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North America’s Major League Baseball (MLB) has taken control of the Arizona Diamondbacks' regional broadcasts after a bankruptcy judge approved domestic partner Diamond Sports Group’s (DSG) request to end its contract with the team amid the company’s bankruptcy proceedings.
MLB will make Diamondbacks games available through its streaming service MLB.TV and provide a linear cable option on different channels through Cox, DirecTV, Spectrum, and Comast Xfinity.
Other broadcasters including Mediacom, Orbitel, TDS, and Optimum/Suddenlink, will also show coverage of Diamondbacks games, as will streaming platform Fubo.
Games will remain free to watch on MLB.com and Dback.com until July 23. After that, in-market fans will be able to stream games for $19.99 per month or $74.99 for the rest of the regular season (which ends on October 1).
Why it matters
The move makes the Diamondbacks the second MLB side to leave DSG’s regional sports network (RSN) Bally Sports this season after the San Diego Padres had their contract terminated at the end of May, bringing into question the US sports industry’s local television deals going forward.
RSNs have been the dominant way US teams negotiate local television deals to complement their league’s national contracts, with the channels showing a combination of live professional, collegiate, and high school sporting events across a certain market.
The concept dates back to the 1960s when the predecessor to Madison Square Garden Network started live transmissions for the NBA’s New York Knicks and NHL’s New York Rangers to viewers in Manhattan. Other RSNs started popping up driven by the growing adoption of cable television.
By the 1990s, almost all major media markets had acquired an RSN, which became a major source of revenue for teams in the NBA, NHL, and most of all, MLB.
However, the RSN model is facing its biggest threat with consumer habits changing to favor streaming services that offer more flexible and affordable contracts with greater freedom. Cable television, meanwhile, is inflexible, with viewers unable to pick and choose which services they want to pay for, leading many to ‘cut the cord.’
Teams who are not paid their rights fees by DSG are now free to break their contracts. So where do the broadcast rights go from here?
Conrad Wiacek, head of sport analysis at GlobalData Sport, said: “The landscape in US sports media is shifting. With ESPN moving towards a sale, and attempting to sell stakes of the business to the NBA, NFL, and MLB, the move by MLB to take control of the Diamondbacks broadcast in its local market gives the league another asset as it moves to a more direct-to-consumer (D2C) model.
"While the NBA has its League Pass platform which allows for complete coverage of its massive season, the MLB does not yet have the same platform so taking ownership of local rights for its teams allows MLB to plan for a future where it can control its own broadcast destiny.
“The NBA model would work well for MLB, with national broadcast rights supplemented by a D2C platform covering all games not nationally broadcast. This would allow greater fan engagement through social media, as well as guarantee teams an equitable slice of local broadcast rights.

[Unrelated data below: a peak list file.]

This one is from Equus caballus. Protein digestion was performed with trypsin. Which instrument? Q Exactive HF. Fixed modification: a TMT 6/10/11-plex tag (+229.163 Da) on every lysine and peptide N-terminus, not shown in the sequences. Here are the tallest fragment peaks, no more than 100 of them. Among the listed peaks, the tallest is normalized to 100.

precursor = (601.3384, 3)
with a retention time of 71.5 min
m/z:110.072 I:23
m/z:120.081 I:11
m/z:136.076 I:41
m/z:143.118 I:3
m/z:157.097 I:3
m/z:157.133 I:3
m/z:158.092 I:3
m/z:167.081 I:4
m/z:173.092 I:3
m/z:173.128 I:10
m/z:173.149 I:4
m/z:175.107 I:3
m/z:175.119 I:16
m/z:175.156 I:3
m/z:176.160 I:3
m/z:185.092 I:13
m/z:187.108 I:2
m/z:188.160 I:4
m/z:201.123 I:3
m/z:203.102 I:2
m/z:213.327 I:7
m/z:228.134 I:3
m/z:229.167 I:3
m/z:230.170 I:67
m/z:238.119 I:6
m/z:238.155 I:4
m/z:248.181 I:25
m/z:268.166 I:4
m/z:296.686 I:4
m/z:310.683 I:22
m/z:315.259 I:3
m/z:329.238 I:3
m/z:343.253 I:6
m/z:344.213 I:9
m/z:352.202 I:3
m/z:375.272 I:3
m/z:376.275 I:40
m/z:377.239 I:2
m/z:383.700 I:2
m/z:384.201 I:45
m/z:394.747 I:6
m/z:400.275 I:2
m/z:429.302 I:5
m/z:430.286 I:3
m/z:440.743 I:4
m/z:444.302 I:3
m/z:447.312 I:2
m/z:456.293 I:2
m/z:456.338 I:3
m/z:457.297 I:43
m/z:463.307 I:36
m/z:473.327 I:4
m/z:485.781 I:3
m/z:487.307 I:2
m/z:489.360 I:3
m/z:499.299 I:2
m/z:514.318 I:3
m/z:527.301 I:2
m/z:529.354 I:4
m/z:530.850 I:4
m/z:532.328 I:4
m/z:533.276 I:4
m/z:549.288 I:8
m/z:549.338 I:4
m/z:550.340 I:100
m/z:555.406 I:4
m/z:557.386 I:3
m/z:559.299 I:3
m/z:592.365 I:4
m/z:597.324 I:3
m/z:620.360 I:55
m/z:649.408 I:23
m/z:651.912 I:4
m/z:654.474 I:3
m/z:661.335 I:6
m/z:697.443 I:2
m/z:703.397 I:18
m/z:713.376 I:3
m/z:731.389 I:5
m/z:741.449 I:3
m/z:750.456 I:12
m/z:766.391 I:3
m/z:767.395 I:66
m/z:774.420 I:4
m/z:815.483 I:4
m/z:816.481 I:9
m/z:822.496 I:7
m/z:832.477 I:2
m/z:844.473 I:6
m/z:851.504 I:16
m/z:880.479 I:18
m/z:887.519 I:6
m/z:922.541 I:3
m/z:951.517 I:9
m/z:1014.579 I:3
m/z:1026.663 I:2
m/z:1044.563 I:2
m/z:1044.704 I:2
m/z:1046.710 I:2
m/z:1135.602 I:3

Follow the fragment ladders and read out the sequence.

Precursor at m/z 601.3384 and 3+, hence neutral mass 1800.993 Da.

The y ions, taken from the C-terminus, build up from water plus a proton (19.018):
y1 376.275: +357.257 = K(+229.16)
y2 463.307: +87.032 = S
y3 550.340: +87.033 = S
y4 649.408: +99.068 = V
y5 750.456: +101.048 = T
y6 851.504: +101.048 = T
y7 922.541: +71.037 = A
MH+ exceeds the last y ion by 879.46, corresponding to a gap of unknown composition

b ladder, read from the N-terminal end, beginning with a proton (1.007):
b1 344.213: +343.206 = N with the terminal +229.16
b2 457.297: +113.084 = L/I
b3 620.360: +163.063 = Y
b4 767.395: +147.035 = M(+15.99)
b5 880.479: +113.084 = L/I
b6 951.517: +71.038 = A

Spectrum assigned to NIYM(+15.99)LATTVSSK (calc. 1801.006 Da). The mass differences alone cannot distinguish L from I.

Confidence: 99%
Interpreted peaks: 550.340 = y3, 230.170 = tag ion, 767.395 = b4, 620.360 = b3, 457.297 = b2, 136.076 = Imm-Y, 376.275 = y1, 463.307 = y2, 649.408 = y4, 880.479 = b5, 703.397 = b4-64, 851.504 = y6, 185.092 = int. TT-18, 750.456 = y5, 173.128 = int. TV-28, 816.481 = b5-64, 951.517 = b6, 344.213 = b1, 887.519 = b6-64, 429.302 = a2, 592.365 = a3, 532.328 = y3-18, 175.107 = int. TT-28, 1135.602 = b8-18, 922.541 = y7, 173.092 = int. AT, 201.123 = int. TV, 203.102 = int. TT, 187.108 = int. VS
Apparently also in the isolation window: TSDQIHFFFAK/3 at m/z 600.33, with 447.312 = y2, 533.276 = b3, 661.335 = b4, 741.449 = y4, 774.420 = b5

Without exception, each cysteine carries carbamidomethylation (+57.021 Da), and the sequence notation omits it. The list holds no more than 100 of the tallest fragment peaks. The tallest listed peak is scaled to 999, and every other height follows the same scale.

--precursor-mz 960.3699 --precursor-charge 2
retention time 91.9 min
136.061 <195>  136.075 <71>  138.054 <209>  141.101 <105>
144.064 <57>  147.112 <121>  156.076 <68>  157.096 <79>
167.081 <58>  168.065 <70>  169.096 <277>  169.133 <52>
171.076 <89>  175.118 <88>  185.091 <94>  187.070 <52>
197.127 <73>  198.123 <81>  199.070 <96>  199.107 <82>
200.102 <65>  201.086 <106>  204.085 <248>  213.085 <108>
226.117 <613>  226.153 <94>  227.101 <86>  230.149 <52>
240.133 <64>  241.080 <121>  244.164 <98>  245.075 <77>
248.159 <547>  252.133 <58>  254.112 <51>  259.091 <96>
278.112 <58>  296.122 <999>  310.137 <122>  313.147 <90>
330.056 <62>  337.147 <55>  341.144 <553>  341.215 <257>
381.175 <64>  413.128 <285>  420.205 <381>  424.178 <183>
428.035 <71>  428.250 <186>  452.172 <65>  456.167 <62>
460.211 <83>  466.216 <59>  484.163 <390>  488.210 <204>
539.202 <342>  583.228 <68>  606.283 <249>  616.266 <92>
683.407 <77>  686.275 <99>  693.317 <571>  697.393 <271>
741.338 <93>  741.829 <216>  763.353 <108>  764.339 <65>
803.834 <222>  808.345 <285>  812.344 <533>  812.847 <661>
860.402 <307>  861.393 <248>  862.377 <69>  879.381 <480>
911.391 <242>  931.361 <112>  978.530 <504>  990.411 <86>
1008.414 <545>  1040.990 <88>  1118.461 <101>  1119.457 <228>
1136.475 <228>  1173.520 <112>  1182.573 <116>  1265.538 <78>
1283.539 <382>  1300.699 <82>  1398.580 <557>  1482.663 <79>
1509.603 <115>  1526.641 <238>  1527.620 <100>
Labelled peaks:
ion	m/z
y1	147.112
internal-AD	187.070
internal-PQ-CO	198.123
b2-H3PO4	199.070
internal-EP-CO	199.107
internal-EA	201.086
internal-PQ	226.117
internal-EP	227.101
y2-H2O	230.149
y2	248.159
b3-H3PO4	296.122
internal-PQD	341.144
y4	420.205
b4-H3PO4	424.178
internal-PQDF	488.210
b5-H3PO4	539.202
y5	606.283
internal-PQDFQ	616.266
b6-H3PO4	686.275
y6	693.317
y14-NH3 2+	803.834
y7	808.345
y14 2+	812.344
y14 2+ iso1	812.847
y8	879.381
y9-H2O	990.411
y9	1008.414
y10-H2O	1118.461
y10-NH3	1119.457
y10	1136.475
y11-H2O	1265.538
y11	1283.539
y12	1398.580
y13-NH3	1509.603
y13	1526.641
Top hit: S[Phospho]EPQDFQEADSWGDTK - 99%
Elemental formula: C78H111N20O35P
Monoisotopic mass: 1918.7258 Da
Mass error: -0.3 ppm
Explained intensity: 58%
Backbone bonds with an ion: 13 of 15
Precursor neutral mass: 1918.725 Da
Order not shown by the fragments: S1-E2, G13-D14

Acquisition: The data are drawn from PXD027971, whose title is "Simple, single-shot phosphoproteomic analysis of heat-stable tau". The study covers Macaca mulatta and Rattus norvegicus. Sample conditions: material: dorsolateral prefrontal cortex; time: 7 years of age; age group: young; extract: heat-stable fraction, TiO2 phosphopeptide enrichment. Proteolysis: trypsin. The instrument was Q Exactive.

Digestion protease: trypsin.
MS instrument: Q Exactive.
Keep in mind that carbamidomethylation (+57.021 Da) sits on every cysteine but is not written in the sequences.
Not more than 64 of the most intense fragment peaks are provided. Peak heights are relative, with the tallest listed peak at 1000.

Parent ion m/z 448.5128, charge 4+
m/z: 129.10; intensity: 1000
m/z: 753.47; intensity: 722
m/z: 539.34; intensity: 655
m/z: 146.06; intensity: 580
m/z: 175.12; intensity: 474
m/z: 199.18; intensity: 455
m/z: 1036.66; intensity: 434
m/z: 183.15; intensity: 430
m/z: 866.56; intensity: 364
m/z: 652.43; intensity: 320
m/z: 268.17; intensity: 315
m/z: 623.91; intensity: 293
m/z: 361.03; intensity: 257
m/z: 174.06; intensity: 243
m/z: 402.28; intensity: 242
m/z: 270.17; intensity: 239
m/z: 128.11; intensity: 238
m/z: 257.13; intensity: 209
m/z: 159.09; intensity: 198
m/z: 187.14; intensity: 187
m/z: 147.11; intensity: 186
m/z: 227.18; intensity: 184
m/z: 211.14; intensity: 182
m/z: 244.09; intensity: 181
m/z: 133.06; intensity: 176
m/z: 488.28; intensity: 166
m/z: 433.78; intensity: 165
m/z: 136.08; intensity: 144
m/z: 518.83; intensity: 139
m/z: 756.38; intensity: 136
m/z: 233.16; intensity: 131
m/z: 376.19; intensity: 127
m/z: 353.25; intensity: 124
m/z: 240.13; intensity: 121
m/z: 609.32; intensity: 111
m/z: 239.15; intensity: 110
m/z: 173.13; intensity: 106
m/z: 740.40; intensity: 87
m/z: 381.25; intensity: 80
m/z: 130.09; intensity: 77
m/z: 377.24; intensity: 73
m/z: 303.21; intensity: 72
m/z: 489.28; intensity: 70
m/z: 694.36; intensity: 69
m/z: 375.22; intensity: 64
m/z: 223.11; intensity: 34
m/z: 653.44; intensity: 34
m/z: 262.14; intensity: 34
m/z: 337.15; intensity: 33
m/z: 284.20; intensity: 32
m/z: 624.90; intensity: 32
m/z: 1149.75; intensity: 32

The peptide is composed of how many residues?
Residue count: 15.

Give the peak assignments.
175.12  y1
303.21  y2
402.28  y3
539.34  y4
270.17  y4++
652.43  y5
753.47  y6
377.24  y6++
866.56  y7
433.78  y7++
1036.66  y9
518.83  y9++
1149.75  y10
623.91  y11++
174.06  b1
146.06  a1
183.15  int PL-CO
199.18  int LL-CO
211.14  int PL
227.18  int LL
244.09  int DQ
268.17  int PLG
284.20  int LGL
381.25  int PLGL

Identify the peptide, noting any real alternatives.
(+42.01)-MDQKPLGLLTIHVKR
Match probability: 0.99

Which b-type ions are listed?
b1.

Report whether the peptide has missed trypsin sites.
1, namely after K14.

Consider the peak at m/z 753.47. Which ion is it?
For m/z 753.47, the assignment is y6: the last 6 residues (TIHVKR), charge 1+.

“Challenges remain, with broadcast rights in bigger markets like Los Angeles and New York still profitable, ultimately the rising costs of sports rights will mean they will be out of reach of many smaller networks that were the traditional home of local sports rights. If Disney does sell ESPN, the major US sports leagues can use the platform to broadcast games as well as develop their own D2C models.”
DSG has been navigating bankruptcy proceedings since March amid significant financial losses caused by the initial $10.6 billion it paid to purchase rights for 21 US teams from Fox in 2019. Court filings had shown its RSNs had also lost 22 million subscribers and $810 million in revenue over the last four years.
DSG gained the rights for its RSNs to broadcast the games of 42 teams across ice hockey’s NHL, basketball’s NBA, and the MLB. Teams who are not paid their rights fees are free to break their contracts, with the Padres being the first to exit.
The Diamondback were one of the 14 MLB teams broadcast by DSG via its Bally Sports RSNs – the others being the Padres, Atlanta Braves, Cincinnati Reds, Cleveland Guardians, Detroit Tigers, Kansas City Royals, Los Angeles Angels, Miami Marlins, Milwaukee Brewers, Minnesota Twins, St. Louis Cardinals, Tampa Bay Rays, and Texas Rangers.
DSG has repeatedly stated it needs additional streaming rights – it only has such rights to five of its MLB properties – to prop up its BallySports+ app and generate more revenue. However, MLB has declined to offer any more rights.
MLB has previously stated its wish for DSG to fulfill its contracts with its teams but has longer-term plans to centralize broadcasting rights under its MLB.TV umbrella. The league recently launched a local media department to navigate broadcasting rights in the post-DSG streaming world.
DSG has paid only half of its fees to the Reds, Rangers, Diamondbacks, and Guardians. During a hearing in May, it claimed it should pay fewer rights fees to those teams to account for the market forces that have reduced the traditional cable model in recent years.
However, the bankruptcy court ruled DSG was responsible for paying rights in full to the teams.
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